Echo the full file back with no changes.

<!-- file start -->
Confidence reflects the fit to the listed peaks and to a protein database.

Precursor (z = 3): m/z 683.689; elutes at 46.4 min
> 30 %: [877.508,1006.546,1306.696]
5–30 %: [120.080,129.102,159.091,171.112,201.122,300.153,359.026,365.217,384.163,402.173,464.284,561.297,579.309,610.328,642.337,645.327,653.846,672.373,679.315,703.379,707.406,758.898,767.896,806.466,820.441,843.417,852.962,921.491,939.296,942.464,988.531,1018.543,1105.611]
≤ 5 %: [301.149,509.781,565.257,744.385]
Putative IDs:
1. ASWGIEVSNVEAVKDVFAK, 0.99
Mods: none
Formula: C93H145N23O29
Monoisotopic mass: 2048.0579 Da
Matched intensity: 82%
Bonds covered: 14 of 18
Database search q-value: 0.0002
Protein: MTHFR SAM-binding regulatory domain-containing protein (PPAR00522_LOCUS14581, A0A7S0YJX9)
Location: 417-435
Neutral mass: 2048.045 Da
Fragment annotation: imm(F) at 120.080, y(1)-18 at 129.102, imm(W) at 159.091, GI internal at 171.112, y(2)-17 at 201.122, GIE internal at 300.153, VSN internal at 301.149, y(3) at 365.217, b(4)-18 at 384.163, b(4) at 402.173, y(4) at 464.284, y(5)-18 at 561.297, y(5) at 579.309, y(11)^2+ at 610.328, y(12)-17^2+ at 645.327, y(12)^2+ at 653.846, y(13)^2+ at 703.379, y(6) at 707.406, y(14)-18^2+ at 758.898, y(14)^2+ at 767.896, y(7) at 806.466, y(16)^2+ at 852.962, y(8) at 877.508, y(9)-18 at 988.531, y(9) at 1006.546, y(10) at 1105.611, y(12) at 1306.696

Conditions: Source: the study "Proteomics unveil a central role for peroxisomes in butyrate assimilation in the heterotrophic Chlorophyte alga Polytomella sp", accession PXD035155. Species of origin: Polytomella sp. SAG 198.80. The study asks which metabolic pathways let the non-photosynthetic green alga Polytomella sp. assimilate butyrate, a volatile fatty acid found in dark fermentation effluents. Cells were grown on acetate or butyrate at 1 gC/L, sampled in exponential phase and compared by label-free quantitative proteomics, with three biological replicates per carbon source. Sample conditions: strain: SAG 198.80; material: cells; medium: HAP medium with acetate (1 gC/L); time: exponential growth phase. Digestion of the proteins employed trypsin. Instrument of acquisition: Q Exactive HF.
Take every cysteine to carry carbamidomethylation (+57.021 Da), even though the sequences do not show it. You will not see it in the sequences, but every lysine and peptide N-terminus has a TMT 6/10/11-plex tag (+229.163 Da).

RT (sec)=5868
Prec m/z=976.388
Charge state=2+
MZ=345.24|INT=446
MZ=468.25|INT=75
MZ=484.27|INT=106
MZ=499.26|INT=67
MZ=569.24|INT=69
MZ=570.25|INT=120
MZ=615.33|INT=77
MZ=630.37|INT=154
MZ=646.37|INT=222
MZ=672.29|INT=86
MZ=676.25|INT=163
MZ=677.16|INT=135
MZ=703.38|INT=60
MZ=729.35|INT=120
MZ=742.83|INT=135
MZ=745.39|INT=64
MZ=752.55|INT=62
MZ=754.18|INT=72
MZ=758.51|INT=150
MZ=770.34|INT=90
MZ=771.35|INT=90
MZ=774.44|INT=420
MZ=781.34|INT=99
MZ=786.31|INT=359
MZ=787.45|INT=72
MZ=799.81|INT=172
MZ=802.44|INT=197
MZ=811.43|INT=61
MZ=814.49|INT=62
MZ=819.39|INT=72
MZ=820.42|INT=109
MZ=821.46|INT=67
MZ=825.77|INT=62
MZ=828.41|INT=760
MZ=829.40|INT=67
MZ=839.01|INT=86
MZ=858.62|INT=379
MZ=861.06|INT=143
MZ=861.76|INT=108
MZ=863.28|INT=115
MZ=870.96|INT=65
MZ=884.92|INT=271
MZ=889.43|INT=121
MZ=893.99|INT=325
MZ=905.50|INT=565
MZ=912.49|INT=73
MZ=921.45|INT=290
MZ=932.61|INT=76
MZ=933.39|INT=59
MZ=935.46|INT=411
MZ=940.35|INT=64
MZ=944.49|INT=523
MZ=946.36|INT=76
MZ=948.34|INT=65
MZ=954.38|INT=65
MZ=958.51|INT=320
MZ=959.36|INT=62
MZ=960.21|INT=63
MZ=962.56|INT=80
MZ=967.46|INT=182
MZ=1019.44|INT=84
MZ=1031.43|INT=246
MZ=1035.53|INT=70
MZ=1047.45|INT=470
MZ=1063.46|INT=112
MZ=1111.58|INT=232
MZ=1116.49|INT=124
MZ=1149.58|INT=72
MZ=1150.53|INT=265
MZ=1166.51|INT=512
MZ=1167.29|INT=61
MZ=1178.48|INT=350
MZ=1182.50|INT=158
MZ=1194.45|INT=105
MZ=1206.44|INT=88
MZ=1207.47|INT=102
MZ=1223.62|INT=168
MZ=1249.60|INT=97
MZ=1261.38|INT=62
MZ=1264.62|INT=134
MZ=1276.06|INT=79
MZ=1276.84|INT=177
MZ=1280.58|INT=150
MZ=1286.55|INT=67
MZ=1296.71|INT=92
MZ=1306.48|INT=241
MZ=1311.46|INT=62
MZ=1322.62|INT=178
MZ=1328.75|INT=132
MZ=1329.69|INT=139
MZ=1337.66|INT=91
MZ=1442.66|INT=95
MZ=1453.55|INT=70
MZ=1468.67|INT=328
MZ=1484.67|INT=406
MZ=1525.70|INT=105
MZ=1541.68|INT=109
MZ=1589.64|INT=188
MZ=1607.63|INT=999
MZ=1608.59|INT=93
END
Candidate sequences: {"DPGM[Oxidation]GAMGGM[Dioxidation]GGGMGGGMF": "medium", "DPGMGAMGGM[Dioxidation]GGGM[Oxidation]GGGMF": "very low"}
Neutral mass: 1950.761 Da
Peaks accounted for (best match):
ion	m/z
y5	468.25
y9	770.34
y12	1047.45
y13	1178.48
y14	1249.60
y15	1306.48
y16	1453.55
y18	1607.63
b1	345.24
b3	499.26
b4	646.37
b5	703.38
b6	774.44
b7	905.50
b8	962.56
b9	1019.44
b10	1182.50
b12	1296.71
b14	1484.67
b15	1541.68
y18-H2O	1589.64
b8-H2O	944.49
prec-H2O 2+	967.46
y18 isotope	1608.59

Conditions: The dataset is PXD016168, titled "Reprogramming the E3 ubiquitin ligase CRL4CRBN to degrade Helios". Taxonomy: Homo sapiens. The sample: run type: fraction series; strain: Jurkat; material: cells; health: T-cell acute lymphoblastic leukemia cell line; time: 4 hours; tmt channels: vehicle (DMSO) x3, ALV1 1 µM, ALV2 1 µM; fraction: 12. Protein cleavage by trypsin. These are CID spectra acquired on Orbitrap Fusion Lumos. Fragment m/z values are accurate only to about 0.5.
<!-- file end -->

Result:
Confidence reflects the fit to the listed peaks and to a protein database.

Precursor (z = 3): m/z 683.689; elutes at 46.4 min
> 30 %: [877.508,1006.546,1306.696]
5–30 %: [120.080,129.102,159.091,171.112,201.122,300.153,359.026,365.217,384.163,402.173,464.284,561.297,579.309,610.328,642.337,645.327,653.846,672.373,679.315,703.379,707.406,758.898,767.896,806.466,820.441,843.417,852.962,921.491,939.296,942.464,988.531,1018.543,1105.611]
≤ 5 %: [301.149,509.781,565.257,744.385]
Putative IDs:
1. ASWGIEVSNVEAVKDVFAK, 0.99
Mods: none
Formula: C93H145N23O29
Monoisotopic mass: 2048.0579 Da
Matched intensity: 82%
Bonds covered: 14 of 18
Database search q-value: 0.0002
Protein: MTHFR SAM-binding regulatory domain-containing protein (PPAR00522_LOCUS14581, A0A7S0YJX9)
Location: 417-435
Neutral mass: 2048.045 Da
Fragment annotation: imm(F) at 120.080, y(1)-18 at 129.102, imm(W) at 159.091, GI internal at 171.112, y(2)-17 at 201.122, GIE internal at 300.153, VSN internal at 301.149, y(3) at 365.217, b(4)-18 at 384.163, b(4) at 402.173, y(4) at 464.284, y(5)-18 at 561.297, y(5) at 579.309, y(11)^2+ at 610.328, y(12)-17^2+ at 645.327, y(12)^2+ at 653.846, y(13)^2+ at 703.379, y(6) at 707.406, y(14)-18^2+ at 758.898, y(14)^2+ at 767.896, y(7) at 806.466, y(16)^2+ at 852.962, y(8) at 877.508, y(9)-18 at 988.531, y(9) at 1006.546, y(10) at 1105.611, y(12) at 1306.696

Conditions: Source: the study "Proteomics unveil a central role for peroxisomes in butyrate assimilation in the heterotrophic Chlorophyte alga Polytomella sp", accession PXD035155. Species of origin: Polytomella sp. SAG 198.80. The study asks which metabolic pathways let the non-photosynthetic green alga Polytomella sp. assimilate butyrate, a volatile fatty acid found in dark fermentation effluents. Cells were grown on acetate or butyrate at 1 gC/L, sampled in exponential phase and compared by label-free quantitative proteomics, with three biological replicates per carbon source. Sample conditions: strain: SAG 198.80; material: cells; medium: HAP medium with acetate (1 gC/L); time: exponential growth phase. Digestion of the proteins employed trypsin. Instrument of acquisition: Q Exactive HF.
Take every cysteine to carry carbamidomethylation (+57.021 Da), even though the sequences do not show it. You will not see it in the sequences, but every lysine and peptide N-terminus has a TMT 6/10/11-plex tag (+229.163 Da).

RT (sec)=5868
Prec m/z=976.388
Charge state=2+
MZ=345.24|INT=446
MZ=468.25|INT=75
MZ=484.27|INT=106
MZ=499.26|INT=67
MZ=569.24|INT=69
MZ=570.25|INT=120
MZ=615.33|INT=77
MZ=630.37|INT=154
MZ=646.37|INT=222
MZ=672.29|INT=86
MZ=676.25|INT=163
MZ=677.16|INT=135
MZ=703.38|INT=60
MZ=729.35|INT=120
MZ=742.83|INT=135
MZ=745.39|INT=64
MZ=752.55|INT=62
MZ=754.18|INT=72
MZ=758.51|INT=150
MZ=770.34|INT=90
MZ=771.35|INT=90
MZ=774.44|INT=420
MZ=781.34|INT=99
MZ=786.31|INT=359
MZ=787.45|INT=72
MZ=799.81|INT=172
MZ=802.44|INT=197
MZ=811.43|INT=61
MZ=814.49|INT=62
MZ=819.39|INT=72
MZ=820.42|INT=109
MZ=821.46|INT=67
MZ=825.77|INT=62
MZ=828.41|INT=760
MZ=829.40|INT=67
MZ=839.01|INT=86
MZ=858.62|INT=379
MZ=861.06|INT=143
MZ=861.76|INT=108
MZ=863.28|INT=115
MZ=870.96|INT=65
MZ=884.92|INT=271
MZ=889.43|INT=121
MZ=893.99|INT=325
MZ=905.50|INT=565
MZ=912.49|INT=73
MZ=921.45|INT=290
MZ=932.61|INT=76
MZ=933.39|INT=59
MZ=935.46|INT=411
MZ=940.35|INT=64
MZ=944.49|INT=523
MZ=946.36|INT=76
MZ=948.34|INT=65
MZ=954.38|INT=65
MZ=958.51|INT=320
MZ=959.36|INT=62
MZ=960.21|INT=63
MZ=962.56|INT=80
MZ=967.46|INT=182
MZ=1019.44|INT=84
MZ=1031.43|INT=246
MZ=1035.53|INT=70
MZ=1047.45|INT=470
MZ=1063.46|INT=112
MZ=1111.58|INT=232
MZ=1116.49|INT=124
MZ=1149.58|INT=72
MZ=1150.53|INT=265
MZ=1166.51|INT=512
MZ=1167.29|INT=61
MZ=1178.48|INT=350
MZ=1182.50|INT=158
MZ=1194.45|INT=105
MZ=1206.44|INT=88
MZ=1207.47|INT=102
MZ=1223.62|INT=168
MZ=1249.60|INT=97
MZ=1261.38|INT=62
MZ=1264.62|INT=134
MZ=1276.06|INT=79
MZ=1276.84|INT=177
MZ=1280.58|INT=150
MZ=1286.55|INT=67
MZ=1296.71|INT=92
MZ=1306.48|INT=241
MZ=1311.46|INT=62
MZ=1322.62|INT=178
MZ=1328.75|INT=132
MZ=1329.69|INT=139
MZ=1337.66|INT=91
MZ=1442.66|INT=95
MZ=1453.55|INT=70
MZ=1468.67|INT=328
MZ=1484.67|INT=406
MZ=1525.70|INT=105
MZ=1541.68|INT=109
MZ=1589.64|INT=188
MZ=1607.63|INT=999
MZ=1608.59|INT=93
END
Candidate sequences: {"DPGM[Oxidation]GAMGGM[Dioxidation]GGGMGGGMF": "medium", "DPGMGAMGGM[Dioxidation]GGGM[Oxidation]GGGMF": "very low"}
Neutral mass: 1950.761 Da
Peaks accounted for (best match):
ion	m/z
y5	468.25
y9	770.34
y12	1047.45
y13	1178.48
y14	1249.60
y15	1306.48
y16	1453.55
y18	1607.63
b1	345.24
b3	499.26
b4	646.37
b5	703.38
b6	774.44
b7	905.50
b8	962.56
b9	1019.44
b10	1182.50
b12	1296.71
b14	1484.67
b15	1541.68
y18-H2O	1589.64
b8-H2O	944.49
prec-H2O 2+	967.46
y18 isotope	1608.59

Conditions: The dataset is PXD016168, titled "Reprogramming the E3 ubiquitin ligase CRL4CRBN to degrade Helios". Taxonomy: Homo sapiens. The sample: run type: fraction series; strain: Jurkat; material: cells; health: T-cell acute lymphoblastic leukemia cell line; time: 4 hours; tmt channels: vehicle (DMSO) x3, ALV1 1 µM, ALV2 1 µM; fraction: 12. Protein cleavage by trypsin. These are CID spectra acquired on Orbitrap Fusion Lumos. Fragment m/z values are accurate only to about 0.5.